PEI

P.E.I. return to schools relies heavily on grouping students, enhanced cleaning

Students returning to school buildings on P.E.I. this fall will not be able to mix as freely with their schoolmates as they have in the past, according to the province's just-announced COVID-19 guidelines.

Mask use by children will be strongly recommended but not mandatory

P.E.I. Education Minister Brad Trivers says the Island's 62 public schools will use the guidelines released Wednesday to craft plans specific to their own buildings. (CBC)

Students returning to school buildings on P.E.I. this fall will not be able to mix as freely with their schoolmates as they have in the past, according to the province's COVID-19 guidelines.

The Public Schools Branch released its planned rules for the Sept. 8 return to school early Wednesday afternoon. Premier Dennis King, Education Minister Brad Trivers and Chief Public Health Officer Dr. Heather Morrison gave a news conference about the plan shortly afterward. 

"The health of our Island children is our top priority," King said. "We know that we can make this happen safely and successfully."

The provincial document was posted online along with a long list of frequently asked questions about the new guidelines, accessible at this link

Trivers said all schools will use the guidelines to prepare more specific plans depending on the layout of their facilities and needs of their students.

"Really, it's the operational plans at every school that are going to complete that last piece of the puzzle that will set parents at ease," he said. 

The education minister said six of the plans have been completed, with the rest coming at the end of next week. 

"The principals are all working hard. They're in between contracts ... so they've come back," he said. 

"We've been able to work with the unions to make that happen."

Students and staff to form 'cohorts'

All 62 P.E.I. public schools were shut down in mid-March because of the COVID-19 pandemic. Distance learning continued, but the return to school plan acknowledges that learning is best when it happens at school. 

Trivers said officials will have to get creative in delivering programming, but that students will be able to pick courses from throughout the curriculum.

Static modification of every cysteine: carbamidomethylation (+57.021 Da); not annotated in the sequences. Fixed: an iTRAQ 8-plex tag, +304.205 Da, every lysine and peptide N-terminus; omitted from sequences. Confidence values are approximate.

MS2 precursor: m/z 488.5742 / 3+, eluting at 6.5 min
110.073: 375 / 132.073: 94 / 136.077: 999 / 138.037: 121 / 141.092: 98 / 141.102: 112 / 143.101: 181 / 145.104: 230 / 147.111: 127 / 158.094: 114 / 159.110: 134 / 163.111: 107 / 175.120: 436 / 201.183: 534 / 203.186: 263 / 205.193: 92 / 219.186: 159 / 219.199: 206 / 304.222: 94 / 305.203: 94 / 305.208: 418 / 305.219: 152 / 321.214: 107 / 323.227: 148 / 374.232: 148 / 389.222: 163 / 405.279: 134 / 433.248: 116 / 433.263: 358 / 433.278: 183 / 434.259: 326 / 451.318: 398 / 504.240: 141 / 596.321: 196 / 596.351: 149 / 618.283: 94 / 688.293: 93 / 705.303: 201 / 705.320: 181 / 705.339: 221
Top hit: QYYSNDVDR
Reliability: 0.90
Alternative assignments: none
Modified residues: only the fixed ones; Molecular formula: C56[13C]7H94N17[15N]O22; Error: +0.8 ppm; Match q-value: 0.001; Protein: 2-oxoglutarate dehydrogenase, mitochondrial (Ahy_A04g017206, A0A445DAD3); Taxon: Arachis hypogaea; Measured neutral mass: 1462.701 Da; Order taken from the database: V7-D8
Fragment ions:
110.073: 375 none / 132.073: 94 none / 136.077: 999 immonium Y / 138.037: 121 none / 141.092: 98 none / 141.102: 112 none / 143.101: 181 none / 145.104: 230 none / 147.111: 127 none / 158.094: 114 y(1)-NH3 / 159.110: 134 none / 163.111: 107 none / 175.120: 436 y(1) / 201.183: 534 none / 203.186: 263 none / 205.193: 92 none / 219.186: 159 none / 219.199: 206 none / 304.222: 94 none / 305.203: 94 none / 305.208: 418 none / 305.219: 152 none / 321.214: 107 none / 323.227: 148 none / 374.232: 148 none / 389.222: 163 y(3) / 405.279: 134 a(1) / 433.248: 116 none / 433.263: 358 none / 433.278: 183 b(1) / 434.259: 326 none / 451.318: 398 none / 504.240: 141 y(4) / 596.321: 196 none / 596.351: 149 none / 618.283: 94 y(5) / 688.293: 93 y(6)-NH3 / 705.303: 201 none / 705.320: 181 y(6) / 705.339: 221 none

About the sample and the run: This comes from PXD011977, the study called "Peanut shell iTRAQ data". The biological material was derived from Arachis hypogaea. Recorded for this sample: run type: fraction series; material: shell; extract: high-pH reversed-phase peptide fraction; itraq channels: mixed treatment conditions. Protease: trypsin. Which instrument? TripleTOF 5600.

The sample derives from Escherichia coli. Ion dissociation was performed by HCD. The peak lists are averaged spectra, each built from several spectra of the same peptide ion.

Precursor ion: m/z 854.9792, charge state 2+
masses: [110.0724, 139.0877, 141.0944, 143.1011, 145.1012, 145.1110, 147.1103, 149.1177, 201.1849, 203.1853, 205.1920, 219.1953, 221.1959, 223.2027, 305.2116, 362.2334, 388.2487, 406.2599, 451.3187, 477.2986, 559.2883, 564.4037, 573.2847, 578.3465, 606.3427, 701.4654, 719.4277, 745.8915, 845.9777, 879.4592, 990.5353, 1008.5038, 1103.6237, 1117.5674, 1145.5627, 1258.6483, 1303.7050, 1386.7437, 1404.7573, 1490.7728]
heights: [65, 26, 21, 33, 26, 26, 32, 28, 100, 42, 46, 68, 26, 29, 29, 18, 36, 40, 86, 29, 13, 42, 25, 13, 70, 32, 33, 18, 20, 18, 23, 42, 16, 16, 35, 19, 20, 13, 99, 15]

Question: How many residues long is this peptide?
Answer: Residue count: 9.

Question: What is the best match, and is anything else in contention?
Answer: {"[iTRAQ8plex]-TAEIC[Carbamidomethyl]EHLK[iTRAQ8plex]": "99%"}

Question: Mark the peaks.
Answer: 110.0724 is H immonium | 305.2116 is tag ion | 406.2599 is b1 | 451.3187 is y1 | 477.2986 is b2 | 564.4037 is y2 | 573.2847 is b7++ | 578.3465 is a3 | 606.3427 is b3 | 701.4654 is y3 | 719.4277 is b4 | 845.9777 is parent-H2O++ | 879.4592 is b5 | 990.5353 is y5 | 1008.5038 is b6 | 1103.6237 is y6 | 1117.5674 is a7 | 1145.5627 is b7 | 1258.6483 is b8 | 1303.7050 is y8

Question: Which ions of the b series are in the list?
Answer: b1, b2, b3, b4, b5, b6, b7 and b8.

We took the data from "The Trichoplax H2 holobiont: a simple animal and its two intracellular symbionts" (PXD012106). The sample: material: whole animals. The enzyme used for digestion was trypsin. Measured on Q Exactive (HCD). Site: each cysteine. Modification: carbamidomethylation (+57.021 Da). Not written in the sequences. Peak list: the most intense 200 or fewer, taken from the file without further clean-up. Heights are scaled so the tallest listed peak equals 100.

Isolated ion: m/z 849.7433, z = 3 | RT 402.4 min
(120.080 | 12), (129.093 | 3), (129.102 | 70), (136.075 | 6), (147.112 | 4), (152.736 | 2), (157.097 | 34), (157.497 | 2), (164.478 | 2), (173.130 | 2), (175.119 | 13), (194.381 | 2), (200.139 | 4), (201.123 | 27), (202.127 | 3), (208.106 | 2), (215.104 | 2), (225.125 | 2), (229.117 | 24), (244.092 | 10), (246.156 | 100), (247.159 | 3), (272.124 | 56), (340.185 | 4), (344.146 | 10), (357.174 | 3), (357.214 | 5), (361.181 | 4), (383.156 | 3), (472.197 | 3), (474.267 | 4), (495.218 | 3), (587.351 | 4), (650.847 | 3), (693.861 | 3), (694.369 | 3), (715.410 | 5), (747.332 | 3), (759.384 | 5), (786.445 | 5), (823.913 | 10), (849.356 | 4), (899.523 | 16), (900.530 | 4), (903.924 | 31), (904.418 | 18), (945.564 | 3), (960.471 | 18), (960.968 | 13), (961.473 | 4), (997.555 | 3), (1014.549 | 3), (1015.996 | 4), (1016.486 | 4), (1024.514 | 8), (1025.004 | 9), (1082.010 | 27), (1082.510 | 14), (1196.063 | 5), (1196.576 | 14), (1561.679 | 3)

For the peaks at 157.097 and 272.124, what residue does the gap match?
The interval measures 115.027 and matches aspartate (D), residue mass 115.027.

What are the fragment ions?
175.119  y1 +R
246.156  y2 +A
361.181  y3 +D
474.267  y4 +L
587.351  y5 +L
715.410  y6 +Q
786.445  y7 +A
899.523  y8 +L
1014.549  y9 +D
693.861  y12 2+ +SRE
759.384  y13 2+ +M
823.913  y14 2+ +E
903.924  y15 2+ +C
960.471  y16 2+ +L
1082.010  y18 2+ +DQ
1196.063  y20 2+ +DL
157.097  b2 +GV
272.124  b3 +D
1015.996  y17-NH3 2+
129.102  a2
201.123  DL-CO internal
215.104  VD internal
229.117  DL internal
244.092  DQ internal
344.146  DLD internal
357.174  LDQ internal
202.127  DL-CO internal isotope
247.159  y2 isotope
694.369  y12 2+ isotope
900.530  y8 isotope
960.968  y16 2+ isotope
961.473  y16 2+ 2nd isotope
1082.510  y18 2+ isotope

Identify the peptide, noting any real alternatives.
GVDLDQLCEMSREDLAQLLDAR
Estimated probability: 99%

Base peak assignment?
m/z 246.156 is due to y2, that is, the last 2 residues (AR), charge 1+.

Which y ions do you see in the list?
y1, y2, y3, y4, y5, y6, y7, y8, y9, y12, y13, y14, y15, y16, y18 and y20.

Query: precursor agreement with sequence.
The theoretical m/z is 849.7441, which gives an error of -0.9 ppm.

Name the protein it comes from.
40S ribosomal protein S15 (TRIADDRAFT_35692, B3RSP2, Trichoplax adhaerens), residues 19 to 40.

"That includes music, physical education, industrial arts and electives," he said. 

At the centre of the document will be the division of schools into "cohorts" of students and staff, with efforts being made to minimize contact between different groups.

Students will be required to bring a non-medical mask to school, but the wearing of that mask is only strongly recommended, not required. (Halfpoint/Shutterstock)

The province's online material defines "cohort" as "a group of students and staff who stay together, and remain isolated from other cohorts. Your cohort may depend on the size of your classroom, or school."

The groups will help minimize spread within a school should an outbreak occur and make contact tracing easier.

Schools will make efforts to contain cohorts within a particular area of the building. Times when students are moving around — such as at arrival and departure, and on recess and lunch breaks — will be staggered to reduce contact between the cohorts. The groups will also use separate entrances to the building if possible.

The PSB document notes that this requirement could cause delays at the beginning and the end of each school day.

"We've allowed for additional staff resources as needed, you know, for example, we're going to make sure that there's a full-time admin at every school," Trivers said.   

"The office administrators are often the ones that are that point of contact between the school and the parents and that sort of thing."

Physical distancing

Students will be required to bring a non-medical mask to school, but the wearing of that mask is only strongly recommended, not required.

School staff have been experimenting with desk configurations in classrooms for physical distancing. (Sally Pitt/CBC)

In particular, it is strongly recommended that students wear masks in situations where physical distancing cannot be maintained, such as during class changes at high schools and on school buses.